[Left] - A Hubble Space Telescope image of a portion of the Hubble Deep Field North as originally photographed in 1995 with the Wide Field Planetary Camera 2.

[Right] - A composite image of the same field as imaged by Hubble's Advanced Camera for Surveys (ACS), combined with the original WFPC2 image. The ACS observations were made in May and June 2002. The red spot is the glow of a very distant supernova captured exploding in the field.

(Clearwisdom.net) According to a press release from Hubble Site on April 10, 2003, astronomers using the NASA Hubble Space Telescope's Advanced Camera for Surveys (ACS) have found two supernovae that exploded so long ago they provide new clues about the accelerating universe and its mysterious "dark energy." The supernovae are approximately 5 and 8 billion light-years from Earth. The farther one exploded so long ago the universe may still have been decelerating under its own gravity.

The physics of the explosions is so similar from star to star that all Type Ia supernovae glow at a predictable peak brightness. This makes them reliable objects for calibrating vast intergalactic distances.

According to report from Space.com, theorists have known since the 1920s that the universe was expanding. They wondered if that expansion would go on forever, or if common gravity might eventually win out and pull everything back together in a sort of Big Crunch.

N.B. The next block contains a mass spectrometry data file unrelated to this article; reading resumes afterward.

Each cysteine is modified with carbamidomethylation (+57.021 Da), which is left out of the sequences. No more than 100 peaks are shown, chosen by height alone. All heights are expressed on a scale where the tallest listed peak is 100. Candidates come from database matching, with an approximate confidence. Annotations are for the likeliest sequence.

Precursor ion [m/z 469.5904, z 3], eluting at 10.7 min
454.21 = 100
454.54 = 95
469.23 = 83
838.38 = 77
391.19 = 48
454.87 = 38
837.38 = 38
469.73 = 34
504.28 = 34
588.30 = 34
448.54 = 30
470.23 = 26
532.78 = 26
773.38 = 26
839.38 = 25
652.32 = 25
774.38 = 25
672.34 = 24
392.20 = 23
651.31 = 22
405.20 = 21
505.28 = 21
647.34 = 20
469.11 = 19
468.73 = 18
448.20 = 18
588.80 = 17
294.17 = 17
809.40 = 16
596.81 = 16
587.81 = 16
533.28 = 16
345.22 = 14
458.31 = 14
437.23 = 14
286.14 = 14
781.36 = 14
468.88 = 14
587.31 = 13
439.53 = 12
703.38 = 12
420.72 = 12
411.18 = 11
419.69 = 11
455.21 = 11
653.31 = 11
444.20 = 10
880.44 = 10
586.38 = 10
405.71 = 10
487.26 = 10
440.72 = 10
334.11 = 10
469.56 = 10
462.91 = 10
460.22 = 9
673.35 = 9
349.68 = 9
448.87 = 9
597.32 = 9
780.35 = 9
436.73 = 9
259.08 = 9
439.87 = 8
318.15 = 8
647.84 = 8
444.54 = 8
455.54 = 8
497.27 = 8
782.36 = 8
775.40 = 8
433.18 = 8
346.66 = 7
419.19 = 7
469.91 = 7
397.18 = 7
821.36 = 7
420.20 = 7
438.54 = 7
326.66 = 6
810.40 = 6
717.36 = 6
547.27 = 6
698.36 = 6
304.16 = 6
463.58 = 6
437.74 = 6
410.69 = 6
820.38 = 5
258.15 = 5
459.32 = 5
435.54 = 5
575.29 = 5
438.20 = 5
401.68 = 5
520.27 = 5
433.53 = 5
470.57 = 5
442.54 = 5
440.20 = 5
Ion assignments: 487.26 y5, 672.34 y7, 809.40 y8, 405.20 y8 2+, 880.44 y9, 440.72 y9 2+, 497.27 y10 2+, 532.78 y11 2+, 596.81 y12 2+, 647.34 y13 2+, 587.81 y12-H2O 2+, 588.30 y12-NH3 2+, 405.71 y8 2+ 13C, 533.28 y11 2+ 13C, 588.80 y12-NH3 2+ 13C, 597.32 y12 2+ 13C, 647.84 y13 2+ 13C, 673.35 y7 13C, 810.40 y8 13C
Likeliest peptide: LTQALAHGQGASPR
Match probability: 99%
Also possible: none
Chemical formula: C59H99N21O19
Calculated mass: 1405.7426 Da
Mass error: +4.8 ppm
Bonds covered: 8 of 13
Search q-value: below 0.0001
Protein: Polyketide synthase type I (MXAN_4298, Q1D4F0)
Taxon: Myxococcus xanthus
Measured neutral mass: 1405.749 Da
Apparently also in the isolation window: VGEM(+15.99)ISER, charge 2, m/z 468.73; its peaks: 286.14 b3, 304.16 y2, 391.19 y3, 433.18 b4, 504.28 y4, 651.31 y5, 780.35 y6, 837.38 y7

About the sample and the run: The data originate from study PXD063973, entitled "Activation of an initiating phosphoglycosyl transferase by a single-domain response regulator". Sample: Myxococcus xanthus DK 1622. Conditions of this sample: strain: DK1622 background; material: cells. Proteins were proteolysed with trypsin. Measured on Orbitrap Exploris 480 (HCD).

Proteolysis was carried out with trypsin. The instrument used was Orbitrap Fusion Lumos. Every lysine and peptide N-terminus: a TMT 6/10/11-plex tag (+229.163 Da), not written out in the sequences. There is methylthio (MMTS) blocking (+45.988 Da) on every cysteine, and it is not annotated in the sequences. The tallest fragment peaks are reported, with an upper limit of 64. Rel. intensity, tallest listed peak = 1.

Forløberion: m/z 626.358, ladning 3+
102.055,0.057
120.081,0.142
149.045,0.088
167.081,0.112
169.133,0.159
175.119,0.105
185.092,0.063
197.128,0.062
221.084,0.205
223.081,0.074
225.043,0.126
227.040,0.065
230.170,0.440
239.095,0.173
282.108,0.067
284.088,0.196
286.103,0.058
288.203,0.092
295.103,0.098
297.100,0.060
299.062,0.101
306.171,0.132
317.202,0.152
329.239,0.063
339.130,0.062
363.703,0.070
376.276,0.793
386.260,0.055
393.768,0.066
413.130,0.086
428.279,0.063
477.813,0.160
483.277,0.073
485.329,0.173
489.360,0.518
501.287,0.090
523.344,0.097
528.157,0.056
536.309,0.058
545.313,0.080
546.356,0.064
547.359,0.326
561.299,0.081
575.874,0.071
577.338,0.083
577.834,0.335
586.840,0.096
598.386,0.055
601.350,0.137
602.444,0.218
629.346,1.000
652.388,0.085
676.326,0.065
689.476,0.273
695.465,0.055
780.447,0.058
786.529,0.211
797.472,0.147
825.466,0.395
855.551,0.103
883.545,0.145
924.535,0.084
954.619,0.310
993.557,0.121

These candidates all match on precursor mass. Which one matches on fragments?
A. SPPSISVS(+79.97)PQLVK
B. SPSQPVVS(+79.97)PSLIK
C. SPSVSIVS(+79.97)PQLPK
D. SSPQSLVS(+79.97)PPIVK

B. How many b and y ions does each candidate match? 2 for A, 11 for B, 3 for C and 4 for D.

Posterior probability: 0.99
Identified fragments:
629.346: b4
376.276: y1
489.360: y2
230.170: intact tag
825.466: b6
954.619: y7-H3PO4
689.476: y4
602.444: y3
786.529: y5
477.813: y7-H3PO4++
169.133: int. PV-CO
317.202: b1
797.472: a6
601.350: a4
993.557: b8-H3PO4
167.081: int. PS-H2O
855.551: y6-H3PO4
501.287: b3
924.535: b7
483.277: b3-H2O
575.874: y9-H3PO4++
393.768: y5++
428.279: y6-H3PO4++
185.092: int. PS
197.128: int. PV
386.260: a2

Then in 1998 two separate groups hunting faraway supernovae found several that were dimmer than they should have been, indicating that the universe is not just expanding, but accelerating.

According to the news release from Hubble site on April 10, in 2001 Hubble astronomers found a supernova even farther away. It offered the first evidence the expanding universe was once decelerating.

Information from studies of Type Ia supernovae confronted astronomers about five years ago with the stunning, unexpected revelation that galaxies appeared to be moving away from each other at an ever-increasing speed. They've attributed this accelerating expansion to a mysterious factor known as dark energy that is believed to permeate the universe.

Scientists believe that the sharper images, wider viewing area, and keener sensitivity of ACS should allow astronomers to discover more about supernovae, which they believe will allow them to uncover the full history of the universal expansion.